JANUARY 26, 1939
WASHINGTON, Wednesday—The Inter-Departmental Reception took place last night. The Cabinet meets us in the family dining room before all receptions and forms in line to walk behind us. As a rule they stay in the Red Room to greet the guests after they have passed us, but at this particular reception they all solmenly walk into the Green Room and come past us again two minutes after their first reception, supposedly leading their "flocks" behind them. These flocks, however, come straggling in much later and we solemnly shake hands and bow again to the same members of our official family whom we have previously welcomed!
Mr. and Mrs. George Carlin are staying with us. Mrs. Charles Hamlin is with us while she goes through the accumulation of belongings in a storage warehouse. The sad thing about giving up a home is having to part with so many things which, whether shabby or not, have become a part of one's life. The Thrift Shop and the orphanage and many other groups I am sure are deeply grateful for Mrs. Hamlin's generosity, for it must be hard to part with so many things.
This morning I visited one of the WPA household training projects for colored girls in the District of Columbia. I have seen these projects all over the United States, but I think this one is particularly important here, where there are so few factories and therefore very little employment for colored women outside of domestic service.
In many other places these projects serve another purpose. They afford an opportunity for employers, who serve as sponsor or on an advisory committee, to observe the work planned in the practice house and to learn what the conditions should be in their homes. I wish that the District of Columbia could have a model project which could serve as a standard for other projects throughout the country.
After my brief visit, I went to the Children's Hospital, where photographs are usually taken during the drive for infantile paralysis funds. One little girl was running all over the room on crutches. When I asked her if she could walk without them she said: "Of course I can, but the doctor doesn't want me to." She had evidently become so proficient it didn't bother her at all. One picture will show an unhappy young miss having her leg massaged. She really was only hurt in her feelings, for she thought she was going home, and then off came her shoe and sock for the benefit of the photographers and tears followed.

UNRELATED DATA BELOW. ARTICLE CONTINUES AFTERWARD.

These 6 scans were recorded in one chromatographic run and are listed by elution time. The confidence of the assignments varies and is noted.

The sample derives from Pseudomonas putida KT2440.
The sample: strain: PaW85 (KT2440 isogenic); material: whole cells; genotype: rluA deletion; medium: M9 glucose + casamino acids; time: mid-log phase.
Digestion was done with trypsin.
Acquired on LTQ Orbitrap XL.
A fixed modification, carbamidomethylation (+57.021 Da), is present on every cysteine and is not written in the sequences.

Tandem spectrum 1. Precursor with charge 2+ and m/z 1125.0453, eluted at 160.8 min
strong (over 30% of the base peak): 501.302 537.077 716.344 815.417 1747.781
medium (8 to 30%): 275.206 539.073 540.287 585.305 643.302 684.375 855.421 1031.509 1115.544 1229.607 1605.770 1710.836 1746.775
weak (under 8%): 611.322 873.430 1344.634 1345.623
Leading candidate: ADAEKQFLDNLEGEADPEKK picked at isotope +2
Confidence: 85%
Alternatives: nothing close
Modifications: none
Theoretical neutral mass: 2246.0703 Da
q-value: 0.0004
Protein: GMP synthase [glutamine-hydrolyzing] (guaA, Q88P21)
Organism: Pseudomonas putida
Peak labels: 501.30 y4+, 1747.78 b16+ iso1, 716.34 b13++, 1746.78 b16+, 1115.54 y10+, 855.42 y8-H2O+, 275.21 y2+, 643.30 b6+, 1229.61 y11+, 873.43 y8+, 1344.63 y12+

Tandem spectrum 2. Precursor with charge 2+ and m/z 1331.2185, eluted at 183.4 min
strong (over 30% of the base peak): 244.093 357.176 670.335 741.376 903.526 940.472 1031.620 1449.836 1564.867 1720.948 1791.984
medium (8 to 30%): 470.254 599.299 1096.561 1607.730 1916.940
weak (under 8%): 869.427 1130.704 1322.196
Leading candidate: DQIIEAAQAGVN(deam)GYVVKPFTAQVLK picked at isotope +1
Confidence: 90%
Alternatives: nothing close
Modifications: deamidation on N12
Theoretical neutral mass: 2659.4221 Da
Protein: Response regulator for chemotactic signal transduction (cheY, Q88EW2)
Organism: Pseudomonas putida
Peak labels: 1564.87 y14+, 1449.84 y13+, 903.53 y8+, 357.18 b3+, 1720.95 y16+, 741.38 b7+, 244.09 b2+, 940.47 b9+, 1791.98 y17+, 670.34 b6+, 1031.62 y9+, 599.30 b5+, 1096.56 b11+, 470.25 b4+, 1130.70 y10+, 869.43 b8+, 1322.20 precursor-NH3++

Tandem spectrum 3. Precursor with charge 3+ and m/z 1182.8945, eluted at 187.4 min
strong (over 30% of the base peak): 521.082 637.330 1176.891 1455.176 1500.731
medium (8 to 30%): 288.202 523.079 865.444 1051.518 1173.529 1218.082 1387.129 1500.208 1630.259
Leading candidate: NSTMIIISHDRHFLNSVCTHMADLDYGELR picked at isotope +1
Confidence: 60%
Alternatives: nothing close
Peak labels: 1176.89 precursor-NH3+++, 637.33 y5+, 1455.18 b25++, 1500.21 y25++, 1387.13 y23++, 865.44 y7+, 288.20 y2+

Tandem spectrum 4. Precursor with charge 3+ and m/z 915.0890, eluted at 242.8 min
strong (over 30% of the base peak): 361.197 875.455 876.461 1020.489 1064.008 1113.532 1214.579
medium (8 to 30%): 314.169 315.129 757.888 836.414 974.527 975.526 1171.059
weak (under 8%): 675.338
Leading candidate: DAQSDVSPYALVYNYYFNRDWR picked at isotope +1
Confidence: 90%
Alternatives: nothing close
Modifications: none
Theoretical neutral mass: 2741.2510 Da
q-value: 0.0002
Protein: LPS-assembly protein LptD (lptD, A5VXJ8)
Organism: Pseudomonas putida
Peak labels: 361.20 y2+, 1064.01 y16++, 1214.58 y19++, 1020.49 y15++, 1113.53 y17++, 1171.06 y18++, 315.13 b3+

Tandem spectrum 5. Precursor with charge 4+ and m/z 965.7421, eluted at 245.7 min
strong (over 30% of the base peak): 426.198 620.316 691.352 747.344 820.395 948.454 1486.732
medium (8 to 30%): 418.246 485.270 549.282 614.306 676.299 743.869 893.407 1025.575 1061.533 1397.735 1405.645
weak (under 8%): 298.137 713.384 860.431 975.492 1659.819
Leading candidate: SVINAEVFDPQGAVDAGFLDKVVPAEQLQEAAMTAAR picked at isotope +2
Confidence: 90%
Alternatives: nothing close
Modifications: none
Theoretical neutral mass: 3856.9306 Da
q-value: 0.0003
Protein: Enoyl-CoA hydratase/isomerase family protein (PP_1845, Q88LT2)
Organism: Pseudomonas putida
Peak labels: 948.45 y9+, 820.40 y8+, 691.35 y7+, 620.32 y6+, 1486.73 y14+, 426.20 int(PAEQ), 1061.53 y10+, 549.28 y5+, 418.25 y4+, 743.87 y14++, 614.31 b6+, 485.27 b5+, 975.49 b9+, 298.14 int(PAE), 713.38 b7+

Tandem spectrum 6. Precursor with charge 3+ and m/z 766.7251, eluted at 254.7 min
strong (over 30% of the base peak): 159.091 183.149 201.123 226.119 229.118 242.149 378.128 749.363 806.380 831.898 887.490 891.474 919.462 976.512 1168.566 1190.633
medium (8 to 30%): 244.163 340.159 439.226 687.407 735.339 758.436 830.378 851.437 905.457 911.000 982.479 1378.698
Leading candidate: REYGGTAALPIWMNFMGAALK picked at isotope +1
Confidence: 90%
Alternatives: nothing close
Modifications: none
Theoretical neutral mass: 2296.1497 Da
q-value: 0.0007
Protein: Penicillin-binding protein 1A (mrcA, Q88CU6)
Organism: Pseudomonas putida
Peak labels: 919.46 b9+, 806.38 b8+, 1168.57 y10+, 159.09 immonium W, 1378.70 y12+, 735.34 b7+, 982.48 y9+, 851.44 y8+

The Junior League girl doing the massage told me she was a volunteer for four hours a week and had been doing this work for two years and loved it. This is the kind of work which the Junior League does so well and which is fine educational work for its members.
(Copyright, 1939, by United Feature Syndicate, Inc.)
Names Mentioned or Referenced
- Washington (D.C., United States)
About this document
My Day by Eleanor Roosevelt, January 26, 1939
Digital edition created by The Eleanor Roosevelt Papers Project The George Washington University Old Main Building, Suite 406 1951 F Street, NW Washington, DC 20052
- Brick, Christopher (Editor)
- Regenhardt, Christy (Associate Editor)
- Black, Allida M. (Editor)
- Binker, Mary Jo (Associate Editor)
- Alhambra, Christopher C. (Electronic Text Editor)
Digital edition published 2008, 2017 by
The Eleanor Roosevelt Papers Project
Available under licence from the Estate of Anna Eleanor Roosevelt.
Published with permission from the Estate of Anna Eleanor Roosevelt.
MEP edition publlished on 2008-06-30
TEI-P5 edition published on 2017-04-28
Transcription created from a photocopy of a UFS wire copy of a My Day column instance
archived at the Franklin D. Roosevelt Library.
TMs, AERP, FDRL